8. Workplace safety. The Occupational Safety and Health Act (OSHA) requires employers to run a business free from recognized hazards.

Action: Provide a safe work environment for your staff, and point out any noticeable hazards or potential safety problems as soon as possible.

9. Pregnancy discrimination. The Pregnancy Discrimination Act (PDA) prohibits job discrimination on the basis of "pregnancy, childbirth and related medical conditions." You can't deny a job or promotion merely because an employee is pregnant or had an abortion. She can't be fired for her condition or forced to go on leave.

Action: Treat pregnant employees the same as other employees on the basis of their ability or inability to work. Example: If you provide light duty for an employee who can't lift boxes because of a bad back, you must make similar arrangements for a pregnant employee.

10. Immigration. The Immigration Reform and Control Act (IRCA) makes it illegal to hire and employ illegal aliens. Employers must verify identification and workplace eligibility for all hires by completing I-9 Forms.

Action: Managers should note that it's still illegal to discriminate against illegal aliens – via harassment or subminimum pay – even if the illegal immigrant is hired inadvertently.

SESCO Client Feedback

"Hi Bill — just a note to let you know your article was one of the five most-read MTD stories of the past week. Thanks again for the great information!" ~ Michael Manges — 10 Missions Media

"On a personal note, I wish to thank you for your guidance, teaching and SESCO's service throughout all of these years. It has been a pleasurable experience partnering with you guys." ~ Diane Hughes, Manager of Administrative Services — Arbico East, LLC and Peak Restaurants, LLC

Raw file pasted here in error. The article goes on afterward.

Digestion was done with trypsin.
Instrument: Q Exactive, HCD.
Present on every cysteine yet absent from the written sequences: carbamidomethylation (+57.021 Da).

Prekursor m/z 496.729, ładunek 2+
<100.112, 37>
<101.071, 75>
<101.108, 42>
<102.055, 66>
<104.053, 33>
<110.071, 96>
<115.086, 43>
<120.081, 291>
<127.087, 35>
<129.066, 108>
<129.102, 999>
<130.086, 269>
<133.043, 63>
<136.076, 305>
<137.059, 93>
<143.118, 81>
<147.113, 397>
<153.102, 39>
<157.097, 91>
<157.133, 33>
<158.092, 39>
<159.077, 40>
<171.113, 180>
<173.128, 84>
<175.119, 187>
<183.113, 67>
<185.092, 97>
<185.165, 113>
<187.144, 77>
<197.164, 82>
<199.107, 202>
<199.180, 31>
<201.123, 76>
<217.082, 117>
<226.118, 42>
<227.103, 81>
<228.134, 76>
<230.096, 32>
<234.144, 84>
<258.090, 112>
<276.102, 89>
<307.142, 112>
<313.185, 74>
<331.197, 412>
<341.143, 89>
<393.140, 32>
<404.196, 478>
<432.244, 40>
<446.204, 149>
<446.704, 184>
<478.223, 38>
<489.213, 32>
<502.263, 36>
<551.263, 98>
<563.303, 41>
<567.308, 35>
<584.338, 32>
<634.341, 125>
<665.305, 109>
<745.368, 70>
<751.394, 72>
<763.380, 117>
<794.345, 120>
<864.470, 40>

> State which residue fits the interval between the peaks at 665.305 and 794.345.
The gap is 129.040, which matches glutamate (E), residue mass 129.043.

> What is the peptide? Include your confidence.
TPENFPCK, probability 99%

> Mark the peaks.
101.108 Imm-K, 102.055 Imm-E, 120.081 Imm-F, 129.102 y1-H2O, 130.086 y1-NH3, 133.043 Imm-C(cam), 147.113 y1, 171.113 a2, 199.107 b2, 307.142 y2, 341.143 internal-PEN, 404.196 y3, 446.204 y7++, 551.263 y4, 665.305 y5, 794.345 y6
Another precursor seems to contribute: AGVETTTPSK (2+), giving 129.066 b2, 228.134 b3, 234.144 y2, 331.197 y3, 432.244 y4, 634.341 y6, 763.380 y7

"Thank you all for being so flexible and easy to work with. We truly appreciate you! Have a great weekend!" ~ Valerie O. Long, Operations Specialist — Virginia Association of Community Services Boards, Inc.

"Well, even though I do not like your answer, YOU GUYS ROCK. Thank you for your help. Take care." ~ Bryan W. Stasch, Vice President of Program & Content Development — Automotive Training Institute

Special Thanks to New SESCO Clients!

Strongwell
Bristol, VA

Highland Medical Center
Monterey, VA

Cavalier Automotive Group
Chesapeake, VA

Lakes Funeral Home
Berea, KY

Thacker Brothers Funeral Home and Cremation Service
Scottsville, VA

DePaul Community Resources
Roanoke, VA

David R. McGeorge Car Co., Inc.
Richmond, VA

HOPE Family Health
Westmoreland, TN

2022 SESCO Webinar Series (Part 1)

May 25: Management’s Role in Recognizing & Preventing Harassment and Discrimination in the Workplace

June 8: Understanding the Ins and Outs of Medical Leave of Absences

June 22: Essential Skills of Leadership

Tuition:

Tuition includes a copy of the PowerPoint presentation and live recording emailed to registered individual.

$49.99 per person, per webinar for all topics but DiSC

$169.99 for DiSC Personality Profile Series (September) *Includes Assessment*

Schedule:

Every Other Wednesday, beginning April 2022 — October 2022

1:00-2:30 pm EST